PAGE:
History of Castor Oil
We all know about castor oil but how many of us really know the history of castor oil. Castor oil also known as the wonder oil is one of the most ancient oils famous for its powerful therapeutic, cosmetic and medicinal properties. The history of castor oil goes back around to the 4000BC where ancient Egyptians used castor oil for their lamps.
In earlier centuries because of its effectiveness the castor plant was also called “Palma Christe” which translates into “Hand of Christ” because it is said that the shapes of the leaves resemble the Hand of Christ.
Castor oil, although native to the Ethiopian regions of East Africa and India, the castor plant known as the “Ricinus Communis” is now widely grown in tropical and warm temperate regions throughout the world. The name “Ricinus” is a Latin word for insect which stems from the form and markings of the seed.
Now, I’m sure we are familiar with the name castor oil, but it also has many other names such as: “Oil nut”, “African Coffee Bean”, “Arandi”, “Bi Ma Zi”, “Castor Bean Plant”, “Erand”,“Mexico seed/weed”, “Mole bean”, “Oil plant”, “Wonder Tree” , “Gandharva Hasta”, “Bofareira”, “Tangantangan Oil Plant”, “Kharwa”,“Ma Hong Liang”, “Minyak Jarak”, “Aceite de Ricino”/ “Aceite de Castor” and “Kastorka”
Jamaica, China, Africa, Greece, Rome and America have now adopted this oil for its cosmetic properties and it’s now widely used in cosmetic product which takes a natural approach to skin and hair care. In addition, it has various medicinal properties.
The castor plant made its way to Jamaica and the neighboring Caribbean countries via the slave trade, and when the cultivation in Europe in the eighteen (18th) century practically ceased, the small supplies required for European medicine were obtained from Jamaica. The name castor was originally applied about this period to the plant in Jamaica, where it had been originally called “Agnus Castus” giving rise to the production of Jamaican Black Castor Oil.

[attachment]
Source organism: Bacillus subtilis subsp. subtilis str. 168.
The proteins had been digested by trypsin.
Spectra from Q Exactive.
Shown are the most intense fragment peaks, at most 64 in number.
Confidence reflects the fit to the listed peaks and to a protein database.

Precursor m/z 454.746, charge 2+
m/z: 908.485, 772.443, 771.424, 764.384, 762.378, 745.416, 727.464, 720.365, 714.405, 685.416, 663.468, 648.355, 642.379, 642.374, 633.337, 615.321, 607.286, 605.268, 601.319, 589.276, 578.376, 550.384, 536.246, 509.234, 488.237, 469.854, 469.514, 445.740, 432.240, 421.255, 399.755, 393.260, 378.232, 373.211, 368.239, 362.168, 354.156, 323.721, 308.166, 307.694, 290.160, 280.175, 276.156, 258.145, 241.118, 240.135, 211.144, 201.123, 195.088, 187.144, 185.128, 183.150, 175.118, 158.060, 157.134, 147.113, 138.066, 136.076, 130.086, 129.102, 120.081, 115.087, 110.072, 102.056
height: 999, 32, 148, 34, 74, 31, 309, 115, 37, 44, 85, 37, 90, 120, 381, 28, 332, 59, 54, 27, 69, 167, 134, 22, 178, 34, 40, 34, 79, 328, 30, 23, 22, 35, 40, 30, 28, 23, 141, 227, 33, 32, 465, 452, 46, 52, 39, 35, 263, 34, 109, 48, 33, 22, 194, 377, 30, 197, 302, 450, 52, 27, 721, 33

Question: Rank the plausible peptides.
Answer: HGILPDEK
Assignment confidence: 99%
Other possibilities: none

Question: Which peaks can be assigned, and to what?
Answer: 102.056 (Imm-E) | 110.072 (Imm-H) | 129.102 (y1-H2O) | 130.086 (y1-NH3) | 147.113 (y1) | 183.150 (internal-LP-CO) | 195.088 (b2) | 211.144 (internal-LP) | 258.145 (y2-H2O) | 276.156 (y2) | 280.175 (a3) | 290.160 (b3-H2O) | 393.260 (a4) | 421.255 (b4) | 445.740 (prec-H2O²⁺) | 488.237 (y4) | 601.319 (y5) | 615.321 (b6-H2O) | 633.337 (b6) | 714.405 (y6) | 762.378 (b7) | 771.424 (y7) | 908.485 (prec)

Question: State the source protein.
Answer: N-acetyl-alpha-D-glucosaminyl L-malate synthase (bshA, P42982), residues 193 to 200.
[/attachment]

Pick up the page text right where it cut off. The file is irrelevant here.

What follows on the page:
Castor Oil is a plant derived oil obtained from the castor seeds. It is a mixture of triglycerides composed of several different fatty acids. Triglycerides are the chemical form in which most fats exist in food as well as in the body and is essential for energy in humans, while fatty acids are the building blocks of the fat in our bodies and in the food we eat.
Castor Oil is composed primarily of three fatty acids, Ricinoleic acid, Linoleic acid and Oleic acid. The most abundant of the three is Ricinoleic acid and this makes up approximately 90% of the fatty acid content of castor oil.
Ricinoleic Acid is an omega-9 fatty acid and is known for its strong pain relieving, anti-bacterial and anti-inflammatory properties. It also inhibits the growth of many bacteria, viruses, molds and yeasts.
Oleic acid and Linoleic acid are present in smaller portions. Oleic acid is commonly used in moisturizers for softening the skin while linoleic acid is used on the skin for retaining moisture. Other substances present in castor oil include carbohydrates, Omega-6 fatty acids, enzymes, mineral salts, vitamin E and water.
Processing of Castor Oil
So let’s say you’ve just heard about castor oil and you decide you will finally get that long deserved hair treatment. You start searching online for castor oil for hair treatment, but you see two different looking castor oils, one transparent to slightly yellow and the other a dark brown, how would you know which one to choose right off the bat?
This difference in coloration is as a result of the different processing of castor oil.
Jamaican Black Castor Oil
A variety of castor oil, commonly called Jamaican Black Castor Oil, uses a different extraction method. Instead of boiling, the seeds are first roasted and then passed through a grinder. This pulp is then boiled to extract the oil. This technique results in oil that is dark brown in color, a result of the roasting in the initial stage of production.